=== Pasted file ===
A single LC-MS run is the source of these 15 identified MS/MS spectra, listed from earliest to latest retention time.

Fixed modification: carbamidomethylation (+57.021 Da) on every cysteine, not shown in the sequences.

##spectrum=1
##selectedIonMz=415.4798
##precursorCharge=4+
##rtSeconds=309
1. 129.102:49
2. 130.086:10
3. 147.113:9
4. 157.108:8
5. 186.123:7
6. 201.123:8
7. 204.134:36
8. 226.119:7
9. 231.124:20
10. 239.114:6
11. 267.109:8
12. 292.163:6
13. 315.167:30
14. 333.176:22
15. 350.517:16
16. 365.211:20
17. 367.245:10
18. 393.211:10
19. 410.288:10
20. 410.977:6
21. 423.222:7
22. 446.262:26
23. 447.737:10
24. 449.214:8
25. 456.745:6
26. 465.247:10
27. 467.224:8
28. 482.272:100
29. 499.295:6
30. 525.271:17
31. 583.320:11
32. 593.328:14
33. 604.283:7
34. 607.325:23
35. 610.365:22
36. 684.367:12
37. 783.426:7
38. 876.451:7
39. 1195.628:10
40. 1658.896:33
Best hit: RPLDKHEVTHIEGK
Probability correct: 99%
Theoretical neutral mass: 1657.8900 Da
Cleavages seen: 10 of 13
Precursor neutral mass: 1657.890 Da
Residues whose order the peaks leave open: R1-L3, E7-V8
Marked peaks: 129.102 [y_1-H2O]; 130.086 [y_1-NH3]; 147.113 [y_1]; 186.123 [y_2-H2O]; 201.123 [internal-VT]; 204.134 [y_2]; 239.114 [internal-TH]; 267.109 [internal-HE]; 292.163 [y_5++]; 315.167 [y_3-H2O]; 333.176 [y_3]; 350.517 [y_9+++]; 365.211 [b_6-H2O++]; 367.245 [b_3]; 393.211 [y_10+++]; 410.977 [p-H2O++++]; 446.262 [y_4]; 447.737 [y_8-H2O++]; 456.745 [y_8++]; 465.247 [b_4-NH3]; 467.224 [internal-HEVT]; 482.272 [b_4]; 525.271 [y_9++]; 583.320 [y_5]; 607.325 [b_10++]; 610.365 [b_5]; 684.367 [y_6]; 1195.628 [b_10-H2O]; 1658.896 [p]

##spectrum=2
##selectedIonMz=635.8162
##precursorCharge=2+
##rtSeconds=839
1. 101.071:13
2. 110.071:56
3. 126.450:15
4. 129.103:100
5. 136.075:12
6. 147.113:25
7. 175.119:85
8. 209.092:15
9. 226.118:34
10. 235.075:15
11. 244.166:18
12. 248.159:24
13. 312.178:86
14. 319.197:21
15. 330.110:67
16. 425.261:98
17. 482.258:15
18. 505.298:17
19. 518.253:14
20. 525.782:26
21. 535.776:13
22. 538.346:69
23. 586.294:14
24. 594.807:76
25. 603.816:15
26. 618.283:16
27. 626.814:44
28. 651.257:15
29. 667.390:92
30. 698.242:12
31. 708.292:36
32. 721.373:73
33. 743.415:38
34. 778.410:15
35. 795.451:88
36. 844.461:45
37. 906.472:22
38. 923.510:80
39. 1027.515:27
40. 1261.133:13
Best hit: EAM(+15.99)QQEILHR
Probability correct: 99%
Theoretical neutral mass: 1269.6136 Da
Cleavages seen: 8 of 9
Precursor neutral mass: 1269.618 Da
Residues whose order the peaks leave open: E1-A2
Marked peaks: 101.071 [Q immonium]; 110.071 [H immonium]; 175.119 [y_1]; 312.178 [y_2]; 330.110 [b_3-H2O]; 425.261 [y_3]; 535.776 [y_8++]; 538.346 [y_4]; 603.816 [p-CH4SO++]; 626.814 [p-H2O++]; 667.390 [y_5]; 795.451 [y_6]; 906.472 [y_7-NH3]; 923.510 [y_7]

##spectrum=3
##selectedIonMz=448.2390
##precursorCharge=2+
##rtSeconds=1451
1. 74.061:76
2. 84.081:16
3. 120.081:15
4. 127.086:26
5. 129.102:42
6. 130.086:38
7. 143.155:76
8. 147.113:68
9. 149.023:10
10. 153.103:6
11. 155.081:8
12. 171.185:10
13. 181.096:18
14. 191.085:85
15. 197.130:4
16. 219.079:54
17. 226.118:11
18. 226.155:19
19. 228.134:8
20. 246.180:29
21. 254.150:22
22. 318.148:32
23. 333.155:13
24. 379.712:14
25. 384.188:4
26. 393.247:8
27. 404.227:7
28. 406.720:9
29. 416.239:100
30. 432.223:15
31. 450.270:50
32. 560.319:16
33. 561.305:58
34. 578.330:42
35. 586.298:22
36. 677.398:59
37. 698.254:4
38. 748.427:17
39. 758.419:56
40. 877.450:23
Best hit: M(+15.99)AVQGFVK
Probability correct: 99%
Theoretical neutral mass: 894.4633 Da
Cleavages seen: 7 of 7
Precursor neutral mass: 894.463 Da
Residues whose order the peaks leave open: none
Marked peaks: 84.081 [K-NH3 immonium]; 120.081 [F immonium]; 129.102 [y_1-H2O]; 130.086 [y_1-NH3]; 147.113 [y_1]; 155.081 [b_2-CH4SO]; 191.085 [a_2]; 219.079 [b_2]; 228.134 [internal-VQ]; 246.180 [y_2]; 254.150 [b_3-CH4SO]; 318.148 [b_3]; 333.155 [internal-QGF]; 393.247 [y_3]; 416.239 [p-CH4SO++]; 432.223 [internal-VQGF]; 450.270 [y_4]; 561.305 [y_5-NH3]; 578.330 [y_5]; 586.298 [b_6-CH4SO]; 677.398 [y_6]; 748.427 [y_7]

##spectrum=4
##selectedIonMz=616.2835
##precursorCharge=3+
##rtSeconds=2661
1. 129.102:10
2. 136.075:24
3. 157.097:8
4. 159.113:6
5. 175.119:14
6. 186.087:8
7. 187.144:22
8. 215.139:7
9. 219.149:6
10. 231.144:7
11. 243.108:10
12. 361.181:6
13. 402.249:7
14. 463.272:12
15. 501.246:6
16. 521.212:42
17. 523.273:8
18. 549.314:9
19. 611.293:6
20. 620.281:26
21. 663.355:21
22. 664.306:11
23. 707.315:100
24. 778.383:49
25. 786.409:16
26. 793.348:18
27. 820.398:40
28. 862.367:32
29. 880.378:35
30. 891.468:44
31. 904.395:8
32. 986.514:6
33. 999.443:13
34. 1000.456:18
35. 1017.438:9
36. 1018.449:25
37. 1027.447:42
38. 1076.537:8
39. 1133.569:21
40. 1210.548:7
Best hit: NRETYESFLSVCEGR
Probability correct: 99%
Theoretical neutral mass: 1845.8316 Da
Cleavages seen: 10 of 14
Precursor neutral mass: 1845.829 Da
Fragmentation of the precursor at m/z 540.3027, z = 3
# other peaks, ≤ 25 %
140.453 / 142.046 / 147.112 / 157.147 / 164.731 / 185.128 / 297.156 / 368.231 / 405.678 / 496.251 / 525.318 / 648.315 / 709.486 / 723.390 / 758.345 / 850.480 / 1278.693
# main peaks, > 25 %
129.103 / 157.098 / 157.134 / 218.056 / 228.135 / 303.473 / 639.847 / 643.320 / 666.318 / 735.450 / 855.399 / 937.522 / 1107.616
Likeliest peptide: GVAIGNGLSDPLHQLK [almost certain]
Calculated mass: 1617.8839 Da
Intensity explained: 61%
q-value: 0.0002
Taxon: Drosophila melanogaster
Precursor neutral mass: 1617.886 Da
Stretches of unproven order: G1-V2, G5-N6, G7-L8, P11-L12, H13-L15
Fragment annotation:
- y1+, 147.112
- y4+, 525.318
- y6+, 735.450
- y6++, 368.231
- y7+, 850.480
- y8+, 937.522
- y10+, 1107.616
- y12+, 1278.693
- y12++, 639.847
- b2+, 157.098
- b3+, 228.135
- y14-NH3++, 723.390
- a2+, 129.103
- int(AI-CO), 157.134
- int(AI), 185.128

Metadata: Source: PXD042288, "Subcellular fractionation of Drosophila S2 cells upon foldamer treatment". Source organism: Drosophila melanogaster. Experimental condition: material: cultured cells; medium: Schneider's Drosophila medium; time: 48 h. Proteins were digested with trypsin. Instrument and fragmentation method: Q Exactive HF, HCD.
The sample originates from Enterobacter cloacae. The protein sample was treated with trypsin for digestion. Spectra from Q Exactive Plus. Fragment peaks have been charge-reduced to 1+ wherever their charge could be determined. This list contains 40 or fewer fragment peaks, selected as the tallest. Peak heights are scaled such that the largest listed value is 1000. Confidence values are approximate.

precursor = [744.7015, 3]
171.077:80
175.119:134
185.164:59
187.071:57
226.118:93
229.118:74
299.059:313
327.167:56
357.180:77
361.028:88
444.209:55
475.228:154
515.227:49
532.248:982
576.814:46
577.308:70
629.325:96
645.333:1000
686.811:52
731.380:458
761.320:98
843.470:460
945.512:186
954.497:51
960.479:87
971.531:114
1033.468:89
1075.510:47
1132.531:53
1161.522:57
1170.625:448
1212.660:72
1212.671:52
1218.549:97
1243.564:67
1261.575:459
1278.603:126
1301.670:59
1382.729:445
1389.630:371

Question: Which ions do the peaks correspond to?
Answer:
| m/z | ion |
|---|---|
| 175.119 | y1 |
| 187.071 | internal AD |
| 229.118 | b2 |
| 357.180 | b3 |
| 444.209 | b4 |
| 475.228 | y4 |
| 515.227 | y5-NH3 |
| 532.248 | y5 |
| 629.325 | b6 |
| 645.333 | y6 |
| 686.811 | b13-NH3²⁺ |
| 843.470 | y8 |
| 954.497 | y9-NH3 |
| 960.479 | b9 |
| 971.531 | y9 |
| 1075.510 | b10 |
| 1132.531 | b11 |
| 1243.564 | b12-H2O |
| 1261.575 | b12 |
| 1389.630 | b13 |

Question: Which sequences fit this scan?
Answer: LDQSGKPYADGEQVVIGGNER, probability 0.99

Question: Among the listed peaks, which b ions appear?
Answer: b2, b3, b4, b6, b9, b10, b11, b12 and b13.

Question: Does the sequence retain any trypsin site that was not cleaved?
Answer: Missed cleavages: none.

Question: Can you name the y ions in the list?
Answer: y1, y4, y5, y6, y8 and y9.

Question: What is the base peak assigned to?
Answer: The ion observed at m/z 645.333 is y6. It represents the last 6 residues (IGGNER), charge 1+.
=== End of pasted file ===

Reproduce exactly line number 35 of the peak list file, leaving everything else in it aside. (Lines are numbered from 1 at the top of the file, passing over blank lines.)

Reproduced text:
29. 499.295:6